According to official Soviet estimates, more than 14 million people passed through the Gulag
from 1929 to 1953, with a further 7 to 8 million being deported and exiled to remote areas of the Soviet Union (including the entire nationalities in several cases).

In February 1956, Nikita Khrushchev
Nikita Khrushchev
condemned the deportations as a violation of Leninism , and reversed most of them, although it was not until 1991 that the Tatars, Meskhetians and Volga Germans were allowed to return en masse to their homelands. The deportations had a profound effect on the peoples of the Soviet Union. The memory of the deportations has played a major part in the separatist movements in the Baltic States, Tatarstan
and Chechnya
, even today.


Starved peasants on a street in Kharkiv, 1933.

At the start of the 1930s, Stalin launched a wave of radical economic policies that completely overhauled the industrial and agricultural face of the Soviet Union. This came to be known as the ' Great Turn ' as Russia
turned away from the near-capitalist New Economic Policy . The NEP had been implemented by Lenin in order to ensure the survival of the Socialist state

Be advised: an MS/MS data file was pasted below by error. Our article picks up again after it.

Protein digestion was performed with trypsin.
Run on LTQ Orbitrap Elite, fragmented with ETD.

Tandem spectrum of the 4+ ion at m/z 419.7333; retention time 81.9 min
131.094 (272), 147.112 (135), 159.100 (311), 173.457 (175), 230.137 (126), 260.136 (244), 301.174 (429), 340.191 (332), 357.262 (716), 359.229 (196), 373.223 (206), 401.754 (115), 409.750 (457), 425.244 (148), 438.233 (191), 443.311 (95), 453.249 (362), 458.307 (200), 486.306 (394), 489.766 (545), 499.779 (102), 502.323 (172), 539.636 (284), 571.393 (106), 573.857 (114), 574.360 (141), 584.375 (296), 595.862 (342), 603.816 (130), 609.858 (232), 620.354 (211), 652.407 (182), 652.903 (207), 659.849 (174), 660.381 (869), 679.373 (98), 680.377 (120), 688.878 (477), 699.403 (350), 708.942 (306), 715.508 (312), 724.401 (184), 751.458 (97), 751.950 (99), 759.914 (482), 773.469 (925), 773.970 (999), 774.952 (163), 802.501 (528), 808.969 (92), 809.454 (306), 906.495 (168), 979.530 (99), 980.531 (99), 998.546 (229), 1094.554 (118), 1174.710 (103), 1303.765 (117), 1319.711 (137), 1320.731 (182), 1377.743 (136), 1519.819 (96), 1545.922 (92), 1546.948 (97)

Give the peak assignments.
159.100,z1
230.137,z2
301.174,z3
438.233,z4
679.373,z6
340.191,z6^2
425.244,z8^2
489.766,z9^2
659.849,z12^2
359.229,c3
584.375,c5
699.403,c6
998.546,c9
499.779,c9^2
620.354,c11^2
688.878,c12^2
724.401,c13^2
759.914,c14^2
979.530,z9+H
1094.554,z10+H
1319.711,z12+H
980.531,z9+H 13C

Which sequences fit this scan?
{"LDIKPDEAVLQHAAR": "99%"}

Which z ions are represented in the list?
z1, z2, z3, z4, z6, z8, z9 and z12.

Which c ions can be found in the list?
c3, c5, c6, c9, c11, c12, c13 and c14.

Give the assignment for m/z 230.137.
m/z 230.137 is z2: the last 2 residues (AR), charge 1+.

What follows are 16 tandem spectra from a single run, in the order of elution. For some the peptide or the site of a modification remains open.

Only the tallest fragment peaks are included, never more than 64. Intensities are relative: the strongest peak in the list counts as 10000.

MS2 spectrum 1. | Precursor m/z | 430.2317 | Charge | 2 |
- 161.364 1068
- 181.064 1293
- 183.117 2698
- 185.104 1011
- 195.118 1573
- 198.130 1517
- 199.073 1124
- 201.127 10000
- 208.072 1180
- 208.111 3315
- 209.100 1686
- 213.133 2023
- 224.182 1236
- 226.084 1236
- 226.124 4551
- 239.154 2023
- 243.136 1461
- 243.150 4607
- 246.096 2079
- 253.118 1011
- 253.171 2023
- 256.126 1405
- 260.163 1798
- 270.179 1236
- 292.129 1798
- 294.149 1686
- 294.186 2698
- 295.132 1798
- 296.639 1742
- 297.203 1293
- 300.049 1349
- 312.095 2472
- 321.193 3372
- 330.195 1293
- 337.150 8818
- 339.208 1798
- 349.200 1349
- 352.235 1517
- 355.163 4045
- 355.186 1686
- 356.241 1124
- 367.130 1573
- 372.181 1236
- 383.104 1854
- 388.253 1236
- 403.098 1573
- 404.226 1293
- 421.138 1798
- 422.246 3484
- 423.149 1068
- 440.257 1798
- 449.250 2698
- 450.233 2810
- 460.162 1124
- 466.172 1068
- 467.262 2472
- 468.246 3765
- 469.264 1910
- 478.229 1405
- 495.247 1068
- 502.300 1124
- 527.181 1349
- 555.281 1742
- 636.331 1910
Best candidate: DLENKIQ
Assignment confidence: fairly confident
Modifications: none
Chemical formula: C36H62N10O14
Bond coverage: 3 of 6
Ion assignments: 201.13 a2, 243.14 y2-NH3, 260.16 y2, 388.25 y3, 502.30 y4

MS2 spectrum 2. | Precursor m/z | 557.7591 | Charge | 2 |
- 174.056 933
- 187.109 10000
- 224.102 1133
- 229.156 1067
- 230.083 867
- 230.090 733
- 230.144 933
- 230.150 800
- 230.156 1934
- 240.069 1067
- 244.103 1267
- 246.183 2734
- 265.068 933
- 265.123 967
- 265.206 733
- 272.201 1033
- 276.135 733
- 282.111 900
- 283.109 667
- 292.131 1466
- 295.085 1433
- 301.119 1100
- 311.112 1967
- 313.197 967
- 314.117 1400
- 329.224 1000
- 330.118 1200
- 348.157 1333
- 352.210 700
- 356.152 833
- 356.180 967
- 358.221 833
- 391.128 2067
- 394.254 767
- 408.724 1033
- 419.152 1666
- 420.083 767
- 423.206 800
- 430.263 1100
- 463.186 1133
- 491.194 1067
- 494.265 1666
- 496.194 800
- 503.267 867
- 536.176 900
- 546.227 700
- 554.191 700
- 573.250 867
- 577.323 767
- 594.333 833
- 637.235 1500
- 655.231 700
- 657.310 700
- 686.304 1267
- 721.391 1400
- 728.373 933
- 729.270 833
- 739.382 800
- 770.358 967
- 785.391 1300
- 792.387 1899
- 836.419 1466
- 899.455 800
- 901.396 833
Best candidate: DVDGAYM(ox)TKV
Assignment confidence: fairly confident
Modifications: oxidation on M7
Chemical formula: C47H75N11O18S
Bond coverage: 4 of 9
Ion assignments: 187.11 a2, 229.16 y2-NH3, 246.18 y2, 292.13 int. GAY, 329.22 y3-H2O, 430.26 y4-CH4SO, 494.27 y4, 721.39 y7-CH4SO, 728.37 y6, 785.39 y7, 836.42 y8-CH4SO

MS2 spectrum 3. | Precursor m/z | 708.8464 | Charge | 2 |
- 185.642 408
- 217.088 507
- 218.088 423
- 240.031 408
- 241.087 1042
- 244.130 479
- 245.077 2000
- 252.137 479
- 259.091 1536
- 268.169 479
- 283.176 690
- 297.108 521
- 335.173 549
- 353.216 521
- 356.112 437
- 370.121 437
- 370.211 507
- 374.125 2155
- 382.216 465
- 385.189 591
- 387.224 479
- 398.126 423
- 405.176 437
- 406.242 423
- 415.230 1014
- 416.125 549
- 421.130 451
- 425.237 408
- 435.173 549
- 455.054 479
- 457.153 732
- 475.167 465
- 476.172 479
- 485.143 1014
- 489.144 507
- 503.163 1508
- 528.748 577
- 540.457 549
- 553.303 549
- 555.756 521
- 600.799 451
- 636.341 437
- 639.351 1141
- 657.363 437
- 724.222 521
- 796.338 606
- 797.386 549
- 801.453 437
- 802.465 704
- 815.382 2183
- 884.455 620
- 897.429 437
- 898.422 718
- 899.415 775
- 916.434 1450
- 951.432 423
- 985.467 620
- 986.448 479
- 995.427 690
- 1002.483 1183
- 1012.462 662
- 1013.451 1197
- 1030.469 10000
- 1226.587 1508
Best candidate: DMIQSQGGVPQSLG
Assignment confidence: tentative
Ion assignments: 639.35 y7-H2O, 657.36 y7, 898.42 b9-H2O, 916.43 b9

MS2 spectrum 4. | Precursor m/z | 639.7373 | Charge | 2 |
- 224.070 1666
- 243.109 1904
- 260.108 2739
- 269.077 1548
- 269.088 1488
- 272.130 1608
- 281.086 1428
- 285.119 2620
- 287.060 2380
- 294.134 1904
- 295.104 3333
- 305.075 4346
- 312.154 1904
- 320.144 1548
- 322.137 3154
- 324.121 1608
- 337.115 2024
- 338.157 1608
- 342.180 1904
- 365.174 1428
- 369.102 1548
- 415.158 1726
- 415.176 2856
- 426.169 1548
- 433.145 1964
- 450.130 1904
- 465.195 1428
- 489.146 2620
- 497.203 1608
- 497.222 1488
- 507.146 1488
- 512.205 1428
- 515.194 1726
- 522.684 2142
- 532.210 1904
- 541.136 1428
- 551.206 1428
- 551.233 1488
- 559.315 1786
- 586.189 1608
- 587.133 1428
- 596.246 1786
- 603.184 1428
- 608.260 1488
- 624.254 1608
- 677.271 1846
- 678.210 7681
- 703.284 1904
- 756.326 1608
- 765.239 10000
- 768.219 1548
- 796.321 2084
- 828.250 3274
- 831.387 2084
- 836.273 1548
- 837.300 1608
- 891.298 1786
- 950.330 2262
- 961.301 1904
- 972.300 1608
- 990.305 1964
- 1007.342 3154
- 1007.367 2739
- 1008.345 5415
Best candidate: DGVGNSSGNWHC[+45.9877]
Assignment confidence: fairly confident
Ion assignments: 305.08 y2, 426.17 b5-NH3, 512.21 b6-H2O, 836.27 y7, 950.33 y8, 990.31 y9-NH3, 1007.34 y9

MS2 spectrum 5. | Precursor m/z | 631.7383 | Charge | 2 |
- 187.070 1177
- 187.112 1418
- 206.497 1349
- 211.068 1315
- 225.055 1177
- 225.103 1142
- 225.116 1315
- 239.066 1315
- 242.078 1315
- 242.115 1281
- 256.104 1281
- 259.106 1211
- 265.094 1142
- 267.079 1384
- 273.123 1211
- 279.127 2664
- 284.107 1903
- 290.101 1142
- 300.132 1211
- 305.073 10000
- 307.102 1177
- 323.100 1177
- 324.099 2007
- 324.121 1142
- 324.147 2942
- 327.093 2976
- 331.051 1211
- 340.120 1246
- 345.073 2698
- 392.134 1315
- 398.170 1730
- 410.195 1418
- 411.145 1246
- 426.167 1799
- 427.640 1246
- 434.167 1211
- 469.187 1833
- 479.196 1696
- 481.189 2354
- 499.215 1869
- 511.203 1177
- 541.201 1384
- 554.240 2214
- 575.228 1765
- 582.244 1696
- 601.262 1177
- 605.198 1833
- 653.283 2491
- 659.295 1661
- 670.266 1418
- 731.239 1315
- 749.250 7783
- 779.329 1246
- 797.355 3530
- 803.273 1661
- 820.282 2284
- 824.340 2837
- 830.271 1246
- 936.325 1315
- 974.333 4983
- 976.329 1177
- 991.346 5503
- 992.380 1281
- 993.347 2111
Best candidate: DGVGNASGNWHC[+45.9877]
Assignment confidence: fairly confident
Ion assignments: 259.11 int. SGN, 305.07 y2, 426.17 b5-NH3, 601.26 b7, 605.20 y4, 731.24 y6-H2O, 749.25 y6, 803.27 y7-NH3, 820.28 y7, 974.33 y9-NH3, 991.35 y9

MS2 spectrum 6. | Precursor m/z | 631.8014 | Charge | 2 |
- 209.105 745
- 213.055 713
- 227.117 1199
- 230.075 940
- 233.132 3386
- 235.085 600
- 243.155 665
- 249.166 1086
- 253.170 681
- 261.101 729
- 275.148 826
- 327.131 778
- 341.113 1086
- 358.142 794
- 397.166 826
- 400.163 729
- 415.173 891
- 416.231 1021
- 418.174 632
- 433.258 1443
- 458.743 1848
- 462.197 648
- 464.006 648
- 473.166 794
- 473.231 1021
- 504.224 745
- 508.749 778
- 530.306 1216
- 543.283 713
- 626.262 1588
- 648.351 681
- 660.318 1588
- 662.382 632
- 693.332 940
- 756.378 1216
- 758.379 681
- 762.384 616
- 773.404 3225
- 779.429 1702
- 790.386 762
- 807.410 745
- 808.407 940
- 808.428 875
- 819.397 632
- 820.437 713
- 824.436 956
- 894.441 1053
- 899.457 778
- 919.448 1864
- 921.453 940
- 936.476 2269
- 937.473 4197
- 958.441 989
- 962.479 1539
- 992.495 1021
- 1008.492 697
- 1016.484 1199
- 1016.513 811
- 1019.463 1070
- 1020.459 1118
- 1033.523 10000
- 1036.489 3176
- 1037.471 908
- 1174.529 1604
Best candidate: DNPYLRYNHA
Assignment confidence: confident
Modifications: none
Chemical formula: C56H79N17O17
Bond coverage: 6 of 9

Socialist state
following seven years of war (1914–1921, World War I
World War I
from 1914 to 1917, and the subsequent Civil War) and had rebuilt Soviet production to its 1913 levels. However, Russia
still lagged far behind the West, and the NEP was felt by Stalin and the majority of the Communist party, not only to be compromising Communist ideals, but also not delivering sufficient economic performance, as well as not creating the envisaged Socialist society. It was therefore felt necessary to increase the pace of industrialisation in order to catch up with the West.

Fredric Jameson has said that " Stalinism
was a success and fulfilled its historic mission, socially as well as economically" given that it "modernised the Soviet Union, transforming a peasant society into an industrial state with a literate population and a remarkable scientific superstructure." Robert Conquest disputed such a conclusion and noted that " Russia
had already been fourth to fifth among industrial economies before World War I" and that Russian industrial advances could have been achieved without collectivisation , famine or terror. The industrial successes were, according to Conquest, far less than claimed, and the Soviet-style industrialisation was "an anti-innovative dead-end."

According to several Western historians, Stalinist agricultural policies were a key factor in causing the Soviet famine of 1932–1933 , which the Ukrainian government now calls the Holodomor